Some 'ordinances' are performed in Mormon Temples (all ordinances done vicariously on behalf of deceased persons; 'endowment' and 'sealings' for living persons).
Latter-day Saints are taught that they can become rulers in God's kingdom through performing 'ordinances' such as the 'endowment', and by doing their best to be faithful to the covenants that the 'ordinances' represent.
'Celestial marriage', or 'sealing', is also part of the requirement for being exalted.
Members of the LDS Church perform 'ordinances' vicariously on behalf of those who have died without the opportunity of hearing the LDS gospel.
They feel obligated to perform 'ordinances' so that all may have an equal opportunity to receive the blessings of the Celestial Kingdom if they choose to do so through their faith in Jesus Christ as their redeemer.
It is their belief that those who have died without these 'ordinances' need them in order to progress beyond this life.
Acceptance of the 'ordinances' by those who have died is entirely voluntary in the spirit world, and in no way takes away the agency of those individuals.
Should an individual who is in the spirit world subsequently reject 'ordinances' performed for them, it would be as if these 'ordinances' were never performed.
It is taught that some will accept them, and others will reject them.

Many Kingdoms

Those who reject the 'ordinances' are still believed to have the opportunity to inherit a kingdom of glory distinct from, and of less glory, than the Celestial Kingdom: either the Terrestrial Kingdom or the Telestial Kingdom.
Exaltation in the Celestial Kingdom is the ultimate goal of faithful Mormon Church members.
In a Mormon scripture, the 'Book of Moses' 1:39, God tells Moses, "this is my work and my glory—to bring to pass the immortality and eternal life of man."
God shows Moses a vision depicting some of His vast creations including a vast number of worlds created for other people - a sampling of what God created in the past and what he will continue to do forever.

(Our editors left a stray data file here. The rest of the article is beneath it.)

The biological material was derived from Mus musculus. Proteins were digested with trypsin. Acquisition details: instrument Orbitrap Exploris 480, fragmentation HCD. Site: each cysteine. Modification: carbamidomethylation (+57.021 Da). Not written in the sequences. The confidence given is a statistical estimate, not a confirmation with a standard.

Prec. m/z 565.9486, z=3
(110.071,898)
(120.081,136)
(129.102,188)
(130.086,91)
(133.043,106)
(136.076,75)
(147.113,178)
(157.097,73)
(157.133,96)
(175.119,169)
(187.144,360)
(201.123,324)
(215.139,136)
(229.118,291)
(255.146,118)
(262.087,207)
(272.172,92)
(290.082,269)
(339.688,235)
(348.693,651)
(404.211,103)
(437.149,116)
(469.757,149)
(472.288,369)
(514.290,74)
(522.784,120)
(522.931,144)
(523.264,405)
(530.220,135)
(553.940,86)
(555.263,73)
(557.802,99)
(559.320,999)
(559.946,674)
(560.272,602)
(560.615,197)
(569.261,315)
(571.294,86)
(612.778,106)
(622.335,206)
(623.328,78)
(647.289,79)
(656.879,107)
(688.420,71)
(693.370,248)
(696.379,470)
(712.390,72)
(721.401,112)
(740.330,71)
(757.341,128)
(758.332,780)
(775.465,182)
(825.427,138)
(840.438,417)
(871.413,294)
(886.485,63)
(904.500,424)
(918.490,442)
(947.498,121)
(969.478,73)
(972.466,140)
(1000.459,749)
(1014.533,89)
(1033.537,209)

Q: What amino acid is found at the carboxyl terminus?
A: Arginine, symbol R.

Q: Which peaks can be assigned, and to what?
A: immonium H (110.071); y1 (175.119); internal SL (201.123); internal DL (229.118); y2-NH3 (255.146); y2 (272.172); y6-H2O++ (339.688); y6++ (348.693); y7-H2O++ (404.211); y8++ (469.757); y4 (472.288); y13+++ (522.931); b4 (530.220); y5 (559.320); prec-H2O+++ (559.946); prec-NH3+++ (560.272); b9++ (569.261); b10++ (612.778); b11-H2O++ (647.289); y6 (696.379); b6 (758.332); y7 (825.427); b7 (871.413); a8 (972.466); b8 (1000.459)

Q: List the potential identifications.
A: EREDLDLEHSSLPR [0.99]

Each world was prepared and peopled by God for the purpose of bringing to pass the immortality and eternal life of all of His children.
Immortality refers to personal resurrection by which each individual can continue to enjoy a perfect, physical body forever.
Exaltation refers to living in the presence of God and Jesus Christ; to becoming like God both in terms of holiness or godliness and sharing in God's glory.
It is commonly believed by members of the Church that, as God's children, mankind may, through the merits and mercy accorded all through the Atonement of Christ, become 'gods' like God the Father.
As Paul taught the Romans, "And if children, then heirs; heirs of God, and joint-heirs with Christ; if so be that we suffer with him, that we may be also glorified together."
Eternity will be spent in a process of eternal progression becoming more like the Father (God).
Latter-day Saints posit that not only does God have the power to exalt mortal man, but without the possibility, there is little reason for mortality.
They also point to comments made by Christ and Psalmists among others that refer to the Divine nature and potential of humans as children of God.
They include passages in the Book of Revelation that describe the joint heir-ship with Christ of those who overcome by faith in Jesus Christ.